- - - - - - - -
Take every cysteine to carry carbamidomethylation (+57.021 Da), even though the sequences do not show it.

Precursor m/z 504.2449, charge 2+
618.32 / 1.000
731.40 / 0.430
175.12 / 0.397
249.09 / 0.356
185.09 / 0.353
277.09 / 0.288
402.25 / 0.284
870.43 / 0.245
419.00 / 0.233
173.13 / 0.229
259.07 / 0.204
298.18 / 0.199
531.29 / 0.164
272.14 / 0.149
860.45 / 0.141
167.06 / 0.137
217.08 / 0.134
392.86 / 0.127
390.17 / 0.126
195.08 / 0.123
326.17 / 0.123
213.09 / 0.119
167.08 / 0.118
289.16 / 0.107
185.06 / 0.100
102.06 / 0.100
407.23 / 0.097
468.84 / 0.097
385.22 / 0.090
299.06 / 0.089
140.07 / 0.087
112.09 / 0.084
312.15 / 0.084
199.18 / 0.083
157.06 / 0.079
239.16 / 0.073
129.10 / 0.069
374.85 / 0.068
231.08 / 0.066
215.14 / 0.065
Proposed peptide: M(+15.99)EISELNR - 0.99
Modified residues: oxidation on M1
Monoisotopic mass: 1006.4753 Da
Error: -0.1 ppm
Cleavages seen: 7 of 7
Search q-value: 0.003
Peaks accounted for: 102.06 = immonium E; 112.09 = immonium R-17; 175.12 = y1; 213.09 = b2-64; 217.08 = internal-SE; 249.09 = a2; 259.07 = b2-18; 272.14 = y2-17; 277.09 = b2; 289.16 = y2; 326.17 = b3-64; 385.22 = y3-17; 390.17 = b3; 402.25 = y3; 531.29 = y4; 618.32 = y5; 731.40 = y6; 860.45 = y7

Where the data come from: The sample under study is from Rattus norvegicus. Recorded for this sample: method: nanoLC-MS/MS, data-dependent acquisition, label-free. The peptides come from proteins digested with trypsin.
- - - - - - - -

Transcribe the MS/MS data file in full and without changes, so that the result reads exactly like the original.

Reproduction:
Take every cysteine to carry carbamidomethylation (+57.021 Da), even though the sequences do not show it.

Precursor m/z 504.2449, charge 2+
618.32 / 1.000
731.40 / 0.430
175.12 / 0.397
249.09 / 0.356
185.09 / 0.353
277.09 / 0.288
402.25 / 0.284
870.43 / 0.245
419.00 / 0.233
173.13 / 0.229
259.07 / 0.204
298.18 / 0.199
531.29 / 0.164
272.14 / 0.149
860.45 / 0.141
167.06 / 0.137
217.08 / 0.134
392.86 / 0.127
390.17 / 0.126
195.08 / 0.123
326.17 / 0.123
213.09 / 0.119
167.08 / 0.118
289.16 / 0.107
185.06 / 0.100
102.06 / 0.100
407.23 / 0.097
468.84 / 0.097
385.22 / 0.090
299.06 / 0.089
140.07 / 0.087
112.09 / 0.084
312.15 / 0.084
199.18 / 0.083
157.06 / 0.079
239.16 / 0.073
129.10 / 0.069
374.85 / 0.068
231.08 / 0.066
215.14 / 0.065
Proposed peptide: M(+15.99)EISELNR - 0.99
Modified residues: oxidation on M1
Monoisotopic mass: 1006.4753 Da
Error: -0.1 ppm
Cleavages seen: 7 of 7
Search q-value: 0.003
Peaks accounted for: 102.06 = immonium E; 112.09 = immonium R-17; 175.12 = y1; 213.09 = b2-64; 217.08 = internal-SE; 249.09 = a2; 259.07 = b2-18; 272.14 = y2-17; 277.09 = b2; 289.16 = y2; 326.17 = b3-64; 385.22 = y3-17; 390.17 = b3; 402.25 = y3; 531.29 = y4; 618.32 = y5; 731.40 = y6; 860.45 = y7

Where the data come from: The sample under study is from Rattus norvegicus. Recorded for this sample: method: nanoLC-MS/MS, data-dependent acquisition, label-free. The peptides come from proteins digested with trypsin.